Concordia's Thursday Report

Vol. 29, No.9

January 27, 2005


Teaching English with books

By Beverly Akerman

Marlise Horst

Marlise Horst at Tyndale-St. George Community Centre during a break in a second-language English class for newcomers to the city.
Photo by Kate Hutchinson

Marlise Horst is fascinated by how people learning a second language build their vocabulary through reading, and she is making it her life’s work.

She first came to Concordia to pursue an MA in Applied Linguistics, graduating in 1993. Her PhD in the same field was conferred by the University of Wales in 2001; later that year she became an assistant professor of education at Concordia.

As a teacher and researcher in the Teaching English as a Second Language (TESL) Centre, she wants to understand how adult second-language learners become fluent readers in their new language.

Horst’s interest developed in Saudi Arabia and Oman, where she taught for over a decade.

“Students were coming into the university from little desert towns in Oman, and they really needed to know how to read English right away, to study commerce, medicine or engineering. They didn’t necessarily need to speak it; their need was to read English.

“That’s how my interest in reading and vocabulary came together. My first experiments were in my class there. I read out a whole novel, a simplified version of Thomas Hardy’s The Mayor of Casterbridge, and tested them on the words before and after.”

In 2004, Horst received a $93,000 three-year SSHRC grant to study “Developing Second Language Vocabulary Size and Speed Through Extensive Reading.”

She will examine literacy development using books designed for ESL learners. Some are literary classics, available with vocabulary adjusted for varying levels of proficiency.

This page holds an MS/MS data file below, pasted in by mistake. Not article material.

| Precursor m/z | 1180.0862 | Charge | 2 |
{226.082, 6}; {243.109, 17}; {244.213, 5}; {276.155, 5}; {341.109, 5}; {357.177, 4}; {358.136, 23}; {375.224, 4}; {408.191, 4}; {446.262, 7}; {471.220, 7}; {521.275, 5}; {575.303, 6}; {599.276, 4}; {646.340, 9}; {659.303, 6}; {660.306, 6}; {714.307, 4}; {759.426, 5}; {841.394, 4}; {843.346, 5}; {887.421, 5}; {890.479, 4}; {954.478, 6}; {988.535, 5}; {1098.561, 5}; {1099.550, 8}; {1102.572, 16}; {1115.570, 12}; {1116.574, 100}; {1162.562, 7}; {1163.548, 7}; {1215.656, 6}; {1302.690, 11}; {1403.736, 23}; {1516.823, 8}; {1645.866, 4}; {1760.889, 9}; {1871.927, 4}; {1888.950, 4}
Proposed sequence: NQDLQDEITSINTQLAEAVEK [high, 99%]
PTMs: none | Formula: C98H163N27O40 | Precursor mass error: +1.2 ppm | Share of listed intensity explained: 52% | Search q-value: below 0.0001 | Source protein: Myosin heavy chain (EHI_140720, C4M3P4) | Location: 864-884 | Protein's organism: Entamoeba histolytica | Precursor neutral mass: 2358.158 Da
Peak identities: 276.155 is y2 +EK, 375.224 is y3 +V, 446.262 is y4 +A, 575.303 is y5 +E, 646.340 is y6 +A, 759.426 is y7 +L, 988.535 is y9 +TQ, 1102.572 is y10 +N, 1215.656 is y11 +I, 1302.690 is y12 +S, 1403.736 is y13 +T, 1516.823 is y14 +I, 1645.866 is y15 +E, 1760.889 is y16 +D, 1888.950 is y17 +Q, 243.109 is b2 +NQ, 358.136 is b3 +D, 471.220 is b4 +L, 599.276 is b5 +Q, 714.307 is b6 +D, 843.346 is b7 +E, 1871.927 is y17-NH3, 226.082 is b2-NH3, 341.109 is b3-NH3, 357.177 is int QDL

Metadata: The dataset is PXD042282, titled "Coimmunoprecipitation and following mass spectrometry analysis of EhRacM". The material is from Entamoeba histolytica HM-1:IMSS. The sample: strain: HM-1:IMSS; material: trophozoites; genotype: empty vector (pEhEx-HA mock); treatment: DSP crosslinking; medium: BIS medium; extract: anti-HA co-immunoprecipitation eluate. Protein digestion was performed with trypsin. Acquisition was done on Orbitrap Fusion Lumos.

“We assume that everybody learns new language through reading, but it is quite another thing to measure that. I’m working with new Canadians, some right off the plane, at the Tyndale-St. George Centre in Little Burgundy.”

The Centre is a joint mission of the Presbyterian and Anglican churches; Horst and her running group participate in an annual “Red Dress Run” on behalf of the charity, raising about $6,000 each year.

The simplified readers have been computer-scanned so their vocabulary is well defined. The learners are tested on a sample of this vocabulary before and after reading the books, to examine how well vocabulary is acquired from reading in context.

“Incidental pick-up is probably not as fast as if you were to actually study those words, look them up in the dictionary and think hard about them. However, it is important to know what happens incidentally because that is the main way we learn new words.

“Most of the time you don’t look them up in the dictionary or get told the meaning or get a chance to study them. You have to develop those contextual skills.”

Computer-based text-evaluation research reveals that “almost everything we say in normal conversation is within the 1,000 most common words of English. This ties in very closely with my research, because my partner at UQAM, Tom Cobb, makes websites for this very purpose, to help teachers all over the world identify common and unusual words in their teaching materials.” (Compleat Lexical Tutor,

Research shows the 1,000-word rule is also true of spoken French. Horst explained that fluent reading requires a much larger vocabulary: at least 3,000 words for English, 2,000 for French.

Why this discrepancy? Echoes of history, she said. “English started out as a Germanic language; basic words like ‘you’, ‘me’, ‘here’ and ‘there’ are Germanic in origin. The Norman Conquest in 1066 resulted in a lot of French vocabulary coming in.

As a result, “English has many, many words for the same thing. For the learner of English, there are a lot of synonyms to master. What is the difference between ‘kingly,’ ‘royal,’ ‘regal’ and ‘sovereign’? Mastering those nuances means learning both Germanic and Latin-based words, a problem learners of Romance languages don’t face to the same extent.”

Horst and colleagues Diane Schmitt at Nottingham Trent University in the UK and Tom Cobb of UQAM were recently awarded the TESOL International Research Funds grant for their project, “A comparison of computerized and traditional techniques for learning academic vocabulary.” TESL Centre colleagues Laura Collins and Joanna White won the award in 2002-3.

Wide World of TESL

This afternoon, TESL teachers are sharing stories from the field, from 4:15 to 5:45 in Room 531 of the Hall Bldg. The featured speaker is Valerie Markham, who has been teaching in China.